The National Rugby League must be wondering why it bothered to schedule the centenary Grand Final of rugby league for this Sunday such as been the absolute dominance of players (and officials) behaving badly on and off the field since the finals series started four weeks ago.
It began just before the finals when leading Cronulla Sharks player, Greg Bird, was charged with a serious criminal offence arising from the alleged serious assault of his American girlfriend. He has been in the headlines almost daily ever since — with an orchestrated campaign from family and Sharks sponsors demanding his reinstatement.
It got a whole lot worse after the first round of the finals when three leading Brisbane Broncos players were accused of the s-xual assault of a woman in a Brisbane nightclub. The police investigation is dragging on, and the PR damage for the Broncos (and the NRL) not only continues it has got worse with the Broncos, Queensland and Australian captain, Darren Lockyer, having to belatedly admit he was involved in a minor incident with staff in a bar near Lang Park. Even in Broncos mad Brisbane, the publicity has been damaging for the game.
Then on field drama with off field consequences grabbed the headlines. The Melbourne Storm captain, Cameron Smith, was ruled out of the preliminary finals, and Sunday’s grand final after being found guilty of a “grapple” tackle in the Storm’s last minute win over the Broncos.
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After the Storm won through to the grand final last weekend (without Smith), coach, Craig Bellamy, and CEO, Brian “Wally” Waldron, held one of the most extraordinary press conferences in the 100 year history of the game in Australia. They attacked the NRL Judiciary (which is headed by a NSW District Court Judge, Greg Woods), made vague allegations about betting agencies taking wagers on the judiciary outcome and generally accusing everyone of having an “anti-Storm” agenda.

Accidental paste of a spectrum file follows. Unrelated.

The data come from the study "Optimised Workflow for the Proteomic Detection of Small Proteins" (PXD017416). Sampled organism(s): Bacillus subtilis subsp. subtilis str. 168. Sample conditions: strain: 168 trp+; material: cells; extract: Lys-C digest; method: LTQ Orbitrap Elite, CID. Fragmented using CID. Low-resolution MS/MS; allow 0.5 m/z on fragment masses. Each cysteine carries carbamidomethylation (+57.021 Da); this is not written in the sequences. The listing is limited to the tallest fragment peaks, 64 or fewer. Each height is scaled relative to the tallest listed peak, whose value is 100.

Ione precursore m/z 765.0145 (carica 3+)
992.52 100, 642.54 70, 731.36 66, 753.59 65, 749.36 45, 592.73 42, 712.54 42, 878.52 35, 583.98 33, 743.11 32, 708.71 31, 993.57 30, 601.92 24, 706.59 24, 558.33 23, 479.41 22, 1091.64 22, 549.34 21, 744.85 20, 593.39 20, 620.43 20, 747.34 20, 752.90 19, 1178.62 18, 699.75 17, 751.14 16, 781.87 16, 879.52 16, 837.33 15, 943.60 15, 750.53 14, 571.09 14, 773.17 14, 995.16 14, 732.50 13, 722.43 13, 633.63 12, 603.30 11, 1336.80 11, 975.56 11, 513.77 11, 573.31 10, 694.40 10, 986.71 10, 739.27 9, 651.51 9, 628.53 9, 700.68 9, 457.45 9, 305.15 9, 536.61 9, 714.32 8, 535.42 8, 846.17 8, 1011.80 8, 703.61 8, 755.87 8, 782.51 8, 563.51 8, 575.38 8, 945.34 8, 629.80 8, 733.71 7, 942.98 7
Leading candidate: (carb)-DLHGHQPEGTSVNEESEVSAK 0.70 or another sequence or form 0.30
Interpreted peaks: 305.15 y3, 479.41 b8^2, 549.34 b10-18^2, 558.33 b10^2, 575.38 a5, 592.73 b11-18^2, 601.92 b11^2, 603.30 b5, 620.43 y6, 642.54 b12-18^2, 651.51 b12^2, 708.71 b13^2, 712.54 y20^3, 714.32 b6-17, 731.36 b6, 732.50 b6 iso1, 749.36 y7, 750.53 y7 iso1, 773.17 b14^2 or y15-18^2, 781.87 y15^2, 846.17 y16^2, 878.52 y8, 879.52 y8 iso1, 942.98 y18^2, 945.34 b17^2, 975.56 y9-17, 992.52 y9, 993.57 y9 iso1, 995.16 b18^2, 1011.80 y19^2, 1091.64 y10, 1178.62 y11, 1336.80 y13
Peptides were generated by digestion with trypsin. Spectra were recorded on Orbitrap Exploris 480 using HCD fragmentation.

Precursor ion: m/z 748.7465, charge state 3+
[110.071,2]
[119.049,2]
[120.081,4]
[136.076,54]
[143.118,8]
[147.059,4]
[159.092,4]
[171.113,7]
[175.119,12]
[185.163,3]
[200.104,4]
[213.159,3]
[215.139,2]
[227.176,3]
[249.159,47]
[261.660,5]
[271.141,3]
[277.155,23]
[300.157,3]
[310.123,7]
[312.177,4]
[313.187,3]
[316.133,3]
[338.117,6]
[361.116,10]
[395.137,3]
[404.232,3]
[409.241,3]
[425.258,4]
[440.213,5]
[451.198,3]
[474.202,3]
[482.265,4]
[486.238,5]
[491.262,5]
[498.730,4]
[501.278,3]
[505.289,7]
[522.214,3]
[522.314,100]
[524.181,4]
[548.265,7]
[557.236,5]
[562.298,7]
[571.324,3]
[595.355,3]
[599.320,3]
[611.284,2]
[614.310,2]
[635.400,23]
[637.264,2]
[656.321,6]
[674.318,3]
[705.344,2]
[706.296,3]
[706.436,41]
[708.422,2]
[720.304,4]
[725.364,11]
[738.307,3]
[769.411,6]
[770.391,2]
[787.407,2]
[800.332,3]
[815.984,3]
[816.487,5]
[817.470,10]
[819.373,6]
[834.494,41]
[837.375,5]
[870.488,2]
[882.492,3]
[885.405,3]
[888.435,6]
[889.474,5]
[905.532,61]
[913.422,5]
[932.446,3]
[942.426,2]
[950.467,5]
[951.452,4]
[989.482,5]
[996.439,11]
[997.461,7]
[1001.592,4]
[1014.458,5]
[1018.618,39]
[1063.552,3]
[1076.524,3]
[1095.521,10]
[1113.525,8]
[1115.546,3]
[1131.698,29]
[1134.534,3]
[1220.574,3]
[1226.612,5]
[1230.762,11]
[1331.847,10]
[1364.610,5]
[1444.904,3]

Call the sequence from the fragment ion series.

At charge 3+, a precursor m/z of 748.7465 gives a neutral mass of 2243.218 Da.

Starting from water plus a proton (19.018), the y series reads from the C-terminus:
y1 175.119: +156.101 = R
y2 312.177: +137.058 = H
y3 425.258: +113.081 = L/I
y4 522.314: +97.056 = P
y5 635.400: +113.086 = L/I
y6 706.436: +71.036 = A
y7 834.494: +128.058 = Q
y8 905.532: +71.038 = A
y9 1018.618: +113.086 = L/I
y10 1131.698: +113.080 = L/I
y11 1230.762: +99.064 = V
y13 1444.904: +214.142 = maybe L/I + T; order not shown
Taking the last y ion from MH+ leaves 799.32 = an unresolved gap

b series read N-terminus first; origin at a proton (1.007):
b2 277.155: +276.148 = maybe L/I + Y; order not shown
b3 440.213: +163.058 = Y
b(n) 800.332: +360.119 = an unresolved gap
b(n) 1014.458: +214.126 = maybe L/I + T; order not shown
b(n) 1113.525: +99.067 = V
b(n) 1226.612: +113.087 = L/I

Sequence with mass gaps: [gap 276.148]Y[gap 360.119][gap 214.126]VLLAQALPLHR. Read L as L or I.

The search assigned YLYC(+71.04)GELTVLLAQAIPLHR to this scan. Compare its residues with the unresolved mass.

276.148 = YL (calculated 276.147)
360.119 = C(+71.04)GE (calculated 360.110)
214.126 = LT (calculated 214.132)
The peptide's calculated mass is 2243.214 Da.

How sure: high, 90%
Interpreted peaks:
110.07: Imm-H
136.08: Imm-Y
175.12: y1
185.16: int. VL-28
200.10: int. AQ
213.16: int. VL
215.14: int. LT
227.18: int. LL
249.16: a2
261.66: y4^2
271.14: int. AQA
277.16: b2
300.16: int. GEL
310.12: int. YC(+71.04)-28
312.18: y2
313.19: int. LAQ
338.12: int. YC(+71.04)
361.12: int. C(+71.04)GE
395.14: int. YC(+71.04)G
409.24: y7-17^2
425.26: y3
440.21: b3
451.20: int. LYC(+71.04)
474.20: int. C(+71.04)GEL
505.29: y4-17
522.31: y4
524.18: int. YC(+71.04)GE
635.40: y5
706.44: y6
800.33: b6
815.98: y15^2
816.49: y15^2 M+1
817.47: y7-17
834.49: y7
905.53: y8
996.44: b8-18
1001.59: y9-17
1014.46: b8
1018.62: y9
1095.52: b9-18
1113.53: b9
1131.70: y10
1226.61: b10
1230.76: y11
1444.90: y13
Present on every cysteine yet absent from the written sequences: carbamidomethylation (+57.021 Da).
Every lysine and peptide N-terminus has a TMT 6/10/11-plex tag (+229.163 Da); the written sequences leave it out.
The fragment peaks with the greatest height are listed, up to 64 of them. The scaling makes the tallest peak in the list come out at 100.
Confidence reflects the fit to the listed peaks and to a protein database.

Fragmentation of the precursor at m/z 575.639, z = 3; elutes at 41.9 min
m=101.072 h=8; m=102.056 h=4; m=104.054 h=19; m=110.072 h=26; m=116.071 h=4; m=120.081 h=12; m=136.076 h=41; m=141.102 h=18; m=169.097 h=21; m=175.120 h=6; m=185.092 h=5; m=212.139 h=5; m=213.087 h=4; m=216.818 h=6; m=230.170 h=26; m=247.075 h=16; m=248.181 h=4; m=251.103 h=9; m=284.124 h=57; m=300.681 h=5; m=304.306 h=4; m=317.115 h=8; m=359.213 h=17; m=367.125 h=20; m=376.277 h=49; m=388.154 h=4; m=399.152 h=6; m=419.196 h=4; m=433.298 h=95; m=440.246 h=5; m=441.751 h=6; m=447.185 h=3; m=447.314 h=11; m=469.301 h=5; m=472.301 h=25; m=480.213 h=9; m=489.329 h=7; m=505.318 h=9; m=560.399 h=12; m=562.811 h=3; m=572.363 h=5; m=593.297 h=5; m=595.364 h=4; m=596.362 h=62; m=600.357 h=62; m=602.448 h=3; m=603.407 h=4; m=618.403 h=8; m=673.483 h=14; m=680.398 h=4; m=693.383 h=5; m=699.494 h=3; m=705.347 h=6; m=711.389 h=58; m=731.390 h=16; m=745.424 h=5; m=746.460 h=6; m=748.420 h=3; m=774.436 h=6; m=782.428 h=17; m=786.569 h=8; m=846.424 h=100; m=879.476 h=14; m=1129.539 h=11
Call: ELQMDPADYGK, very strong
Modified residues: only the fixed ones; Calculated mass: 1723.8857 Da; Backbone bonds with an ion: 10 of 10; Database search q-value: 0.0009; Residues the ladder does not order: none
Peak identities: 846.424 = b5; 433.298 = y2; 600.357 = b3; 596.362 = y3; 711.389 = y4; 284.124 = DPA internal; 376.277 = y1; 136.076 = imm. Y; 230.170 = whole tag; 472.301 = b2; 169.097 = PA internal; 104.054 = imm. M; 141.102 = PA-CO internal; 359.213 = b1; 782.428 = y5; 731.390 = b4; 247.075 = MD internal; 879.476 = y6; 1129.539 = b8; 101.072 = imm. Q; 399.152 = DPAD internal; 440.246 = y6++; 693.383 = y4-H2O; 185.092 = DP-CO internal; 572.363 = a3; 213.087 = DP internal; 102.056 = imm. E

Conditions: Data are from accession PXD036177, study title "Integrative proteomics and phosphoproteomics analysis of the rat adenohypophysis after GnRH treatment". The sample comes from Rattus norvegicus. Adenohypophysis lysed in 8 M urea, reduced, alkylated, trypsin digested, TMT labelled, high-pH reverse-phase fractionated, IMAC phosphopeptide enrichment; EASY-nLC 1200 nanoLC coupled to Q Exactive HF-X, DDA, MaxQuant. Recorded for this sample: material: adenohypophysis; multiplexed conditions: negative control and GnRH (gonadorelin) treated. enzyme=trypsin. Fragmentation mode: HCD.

Within hours the News Limited owned Storm was hit with a record $50,000 fine by the 50 per cent News Limited owned NRL! Ever since Bellamy has refused to apologise, Smith has daily claimed to be a “scapegoat”, and the judiciary panel members (all former players) have threatened to sue Bellamy.
This morning’s grand final breakfast was supposed to highlight Sunday’s Manly Sea Eagles v Melbourne Storm grand final. Not much chance of that with the NRL CEO saying the grand final breakfast was Bellamy’s last chance to apologise!
And now Mark Latham — a St George Dragons tragic along with John Howard and Morris Iemma — has weighed into the debate in his column in today’s Financial Review, calling on the Melbourne Storm to be thrown out of the premiership, and the News Limited to be “divested” of its half ownership of the NRL. And his solution to fill the game in the game’s administration — grass roots community control!
He comments on the Storm, and the News Limited influence on the NRL, won’t be without support. And he is on the mark in his observations about the challenges rugby league is facing in Western Sydney, and beyond.
A casual reader of the sports pages could be excused for thinking the Grand Final has already been played, or abandoned because of the rugby league equivalent of equine flu!
But there is a game on Sunday — shifted to 5pm Eastern Daylight Saving time as part of a compromise with Channel Nine which wanted the night grand final to continue — and if the off field drama does not get in the way it ought to be a good, if not great, match.
The Storm are the reigning premiers, and until the last six weeks or so, looked good things for a second premiership. But the Sea Eagles are the form team of the finals. They were trounced in the 2007 grand final. That is unlikely to happen again.
For a generation or more the Manly Sea Eagles were the team most Sydneysiders loved to hate. There was a saying that “you followed your own local team, and whoever played Manly”.
On Sunday, most of Sydney (and maybe even Brisbane) will be supporting the Sea Eagles, with the Storm comprehensively assuming the “team we love to hate” mantle! And it is all being driven by a massive media campaign by the News Limited flagship, the Daily Telegraph!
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